The Free On-line Dictionary of Computing (30 December 2018):
1. (Or "multiple access") Combining several
signals for transmission on some shared medium (e.g. a
telephone wire). The signals are combined at the transmitter
by a multiplexor (a "mux") and split up at the receiver by a
demultiplexor. The communications channel may be shared
between the independent signals in one of several different
ways: time division multiplexing, frequency division
multiplexing, or code division multiplexing.
If the inputs take turns to use the output channel (time
division multiplexing) then the output bandwidth need be no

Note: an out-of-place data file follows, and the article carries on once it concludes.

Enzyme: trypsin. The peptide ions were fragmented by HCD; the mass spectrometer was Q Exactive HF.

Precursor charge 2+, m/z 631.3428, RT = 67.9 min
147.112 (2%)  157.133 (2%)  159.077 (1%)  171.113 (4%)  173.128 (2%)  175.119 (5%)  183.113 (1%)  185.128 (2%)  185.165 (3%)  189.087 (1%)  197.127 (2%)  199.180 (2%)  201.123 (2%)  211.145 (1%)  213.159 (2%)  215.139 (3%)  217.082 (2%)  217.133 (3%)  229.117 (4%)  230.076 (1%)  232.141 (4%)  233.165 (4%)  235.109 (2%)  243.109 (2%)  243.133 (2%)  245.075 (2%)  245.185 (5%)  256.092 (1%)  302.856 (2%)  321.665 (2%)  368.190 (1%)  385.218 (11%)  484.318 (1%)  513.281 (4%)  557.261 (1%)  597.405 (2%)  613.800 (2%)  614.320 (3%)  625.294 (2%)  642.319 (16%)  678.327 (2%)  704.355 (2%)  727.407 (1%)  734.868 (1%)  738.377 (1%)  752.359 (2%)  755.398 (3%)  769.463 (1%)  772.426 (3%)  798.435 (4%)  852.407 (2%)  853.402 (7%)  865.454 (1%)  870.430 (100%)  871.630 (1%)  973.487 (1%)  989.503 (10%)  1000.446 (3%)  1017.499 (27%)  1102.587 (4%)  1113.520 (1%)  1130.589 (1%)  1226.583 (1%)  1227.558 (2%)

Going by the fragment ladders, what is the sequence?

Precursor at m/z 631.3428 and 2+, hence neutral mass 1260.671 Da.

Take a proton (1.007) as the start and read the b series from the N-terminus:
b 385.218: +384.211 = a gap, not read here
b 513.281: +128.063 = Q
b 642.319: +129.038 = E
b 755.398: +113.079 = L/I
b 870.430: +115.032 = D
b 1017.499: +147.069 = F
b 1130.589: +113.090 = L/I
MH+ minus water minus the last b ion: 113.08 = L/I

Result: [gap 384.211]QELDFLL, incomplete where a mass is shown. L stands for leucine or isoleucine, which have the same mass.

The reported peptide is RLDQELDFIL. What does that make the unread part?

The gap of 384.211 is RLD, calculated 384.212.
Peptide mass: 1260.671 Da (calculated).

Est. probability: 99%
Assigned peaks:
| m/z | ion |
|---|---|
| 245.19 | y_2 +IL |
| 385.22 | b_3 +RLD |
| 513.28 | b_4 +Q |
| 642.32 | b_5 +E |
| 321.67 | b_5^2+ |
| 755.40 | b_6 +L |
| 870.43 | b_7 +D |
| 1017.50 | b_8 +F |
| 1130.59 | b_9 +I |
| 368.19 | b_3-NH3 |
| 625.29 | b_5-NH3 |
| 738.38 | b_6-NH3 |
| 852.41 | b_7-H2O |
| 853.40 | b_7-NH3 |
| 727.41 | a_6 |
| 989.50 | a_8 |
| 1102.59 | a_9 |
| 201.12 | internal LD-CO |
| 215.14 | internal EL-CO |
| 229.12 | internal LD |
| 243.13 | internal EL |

greater than the maximum bandwidth of any input.
If many inputs may be active simultaneously then the output
bandwidth must be at least as great as the total bandwidth of
all simultaneously active inputs. In this case the
multiplexor is also known as a concentrator.
2. Writing multiple logical copies of datafiles. Placing the copies on totally separate paths to
mirrored devices greatly reduces the probability of all
copies being corrupt. Multiplexing differs from mirroring in
that mirroring takes one data file and copies it to many
devices, thus making it possible to copy a corrupt file many
times. Multiplexing writes the data files to many places
simultaneously; there is no "original" data file.